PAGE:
Hanging out with uncertainty is of course an option, too, and perhaps the hardest, though potentially the most fruitful. As Wendell Barry wrote, “It may be that when we no longer know what to do, we have come to our real work, and when we no longer know which way to go, we have begun our real journey.” Similarly, the poet David Whyte speaks about sacred terrains of transition–that we need to cultivate an appreciation for times of deep uncertainty, where we are changing profoundly, but the new place hasn’t yet revealed itself. Pema Chodron writes about getting comfortable with uncertainty–trying to keep things loose and open when we’re feeling vulnerable about the unknown. My counseling mentor used to tell me that if I designed my life around feeling comfortable, I wouldn’t have a very interesting or rewarding life. He encouraged me to lean into uncertainty, and to accept the presence of doubt even in my greatest commitments.  “What would you do if you weren’t afraid?” he’d ask, and then, “Can you be afraid and do that thing, anyway?”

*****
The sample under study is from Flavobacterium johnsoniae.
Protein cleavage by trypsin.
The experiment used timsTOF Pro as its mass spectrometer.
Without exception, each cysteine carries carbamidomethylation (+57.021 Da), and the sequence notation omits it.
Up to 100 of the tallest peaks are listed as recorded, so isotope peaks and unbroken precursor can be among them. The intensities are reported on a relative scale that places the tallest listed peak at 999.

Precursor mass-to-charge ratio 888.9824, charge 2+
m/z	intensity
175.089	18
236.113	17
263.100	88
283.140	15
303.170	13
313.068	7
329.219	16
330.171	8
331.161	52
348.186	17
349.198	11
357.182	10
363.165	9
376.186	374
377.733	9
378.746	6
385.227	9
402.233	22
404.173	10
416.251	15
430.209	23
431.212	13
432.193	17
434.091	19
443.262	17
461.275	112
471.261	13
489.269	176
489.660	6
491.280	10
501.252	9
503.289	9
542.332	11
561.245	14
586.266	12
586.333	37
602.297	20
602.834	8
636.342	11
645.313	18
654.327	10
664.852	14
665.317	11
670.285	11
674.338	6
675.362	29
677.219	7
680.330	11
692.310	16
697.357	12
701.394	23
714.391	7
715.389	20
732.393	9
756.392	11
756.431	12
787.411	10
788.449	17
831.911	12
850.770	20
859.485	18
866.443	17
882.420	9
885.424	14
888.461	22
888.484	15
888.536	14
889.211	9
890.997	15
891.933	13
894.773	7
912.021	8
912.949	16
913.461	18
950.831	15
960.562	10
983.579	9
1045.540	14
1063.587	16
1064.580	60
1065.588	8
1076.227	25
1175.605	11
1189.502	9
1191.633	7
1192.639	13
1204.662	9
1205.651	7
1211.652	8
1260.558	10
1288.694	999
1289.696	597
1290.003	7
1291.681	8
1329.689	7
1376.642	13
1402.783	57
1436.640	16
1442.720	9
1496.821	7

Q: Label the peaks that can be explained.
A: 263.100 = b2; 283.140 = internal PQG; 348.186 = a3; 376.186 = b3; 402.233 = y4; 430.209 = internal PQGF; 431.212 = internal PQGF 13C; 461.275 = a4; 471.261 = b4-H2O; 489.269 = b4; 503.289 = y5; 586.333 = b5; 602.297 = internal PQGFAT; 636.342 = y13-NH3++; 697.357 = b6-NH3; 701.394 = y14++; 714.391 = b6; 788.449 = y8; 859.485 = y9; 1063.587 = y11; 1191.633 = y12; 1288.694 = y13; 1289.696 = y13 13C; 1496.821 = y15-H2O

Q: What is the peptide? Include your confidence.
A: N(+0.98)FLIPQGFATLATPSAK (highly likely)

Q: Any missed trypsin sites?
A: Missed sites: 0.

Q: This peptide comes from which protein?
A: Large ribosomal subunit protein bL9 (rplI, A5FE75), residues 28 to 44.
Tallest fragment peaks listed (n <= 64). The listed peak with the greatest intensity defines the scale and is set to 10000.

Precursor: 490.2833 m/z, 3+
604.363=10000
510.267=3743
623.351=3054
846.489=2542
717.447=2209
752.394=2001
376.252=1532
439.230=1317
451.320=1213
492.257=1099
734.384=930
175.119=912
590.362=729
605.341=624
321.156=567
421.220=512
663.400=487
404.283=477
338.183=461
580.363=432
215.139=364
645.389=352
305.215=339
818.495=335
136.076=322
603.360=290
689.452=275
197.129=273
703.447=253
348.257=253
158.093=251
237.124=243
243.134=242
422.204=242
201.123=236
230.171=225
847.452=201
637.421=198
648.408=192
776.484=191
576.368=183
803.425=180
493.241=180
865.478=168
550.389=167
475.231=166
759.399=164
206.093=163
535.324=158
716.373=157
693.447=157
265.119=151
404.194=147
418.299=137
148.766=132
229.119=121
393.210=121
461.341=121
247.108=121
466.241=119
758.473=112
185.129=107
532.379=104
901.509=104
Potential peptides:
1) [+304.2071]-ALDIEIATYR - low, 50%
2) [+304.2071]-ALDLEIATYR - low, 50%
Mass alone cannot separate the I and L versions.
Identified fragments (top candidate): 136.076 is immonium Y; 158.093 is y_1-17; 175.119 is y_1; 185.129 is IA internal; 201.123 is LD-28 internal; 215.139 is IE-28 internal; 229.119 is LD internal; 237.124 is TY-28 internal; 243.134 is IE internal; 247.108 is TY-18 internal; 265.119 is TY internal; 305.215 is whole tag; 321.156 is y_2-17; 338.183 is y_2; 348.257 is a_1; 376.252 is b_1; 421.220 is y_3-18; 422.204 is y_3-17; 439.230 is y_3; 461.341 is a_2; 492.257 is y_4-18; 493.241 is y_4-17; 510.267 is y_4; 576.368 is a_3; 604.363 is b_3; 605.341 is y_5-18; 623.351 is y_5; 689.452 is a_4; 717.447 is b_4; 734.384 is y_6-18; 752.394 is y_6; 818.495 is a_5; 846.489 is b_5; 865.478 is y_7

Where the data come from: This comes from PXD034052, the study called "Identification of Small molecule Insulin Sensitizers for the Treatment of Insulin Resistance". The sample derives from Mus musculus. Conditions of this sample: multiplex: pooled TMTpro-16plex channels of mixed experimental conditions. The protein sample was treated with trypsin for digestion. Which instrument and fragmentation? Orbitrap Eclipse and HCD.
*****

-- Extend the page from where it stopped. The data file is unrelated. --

As a counselor, I sit with people during their times of uncertainty and transition; I try to befriend the part of them that wants to know, but doesn’t know yet, the part that may need to retreat from risk, or venture boldly into it, or wait, uncomfortably, for a clear sense of direction. It’s easier to befriend this place, its discomforts and possibilities, in another than to befriend it in myself.

Painting, or any creative discipline, is a relatively safe way to play out these themes. But the larger arena of life carries the same themes and struggles, with far more at stake. I appreciate the way painting and life feed back into each other, until they become each other’s teachers, and I sit at their feet, watching and taking notes, uncomfortably learning to cultivate patience and acceptance while I wait for a glimpse of my next direction.

The Flowers Are Coming

Monday, December 22, 2014

I couldn’t ignore it: The field needed flowers. The other way–crisp, perfect, clean, and sterile–a green field without flowers–no place I’d want to be. No place to take off my shoes, sweat under the sun, no place for children to run.

So I’m taking the risk and adding flowers. Childish flowers. The flowers I would have wanted to see and paint as a child, the flowers I still want now. Just the outlines first, then the colors. The flowers are coming with their colors.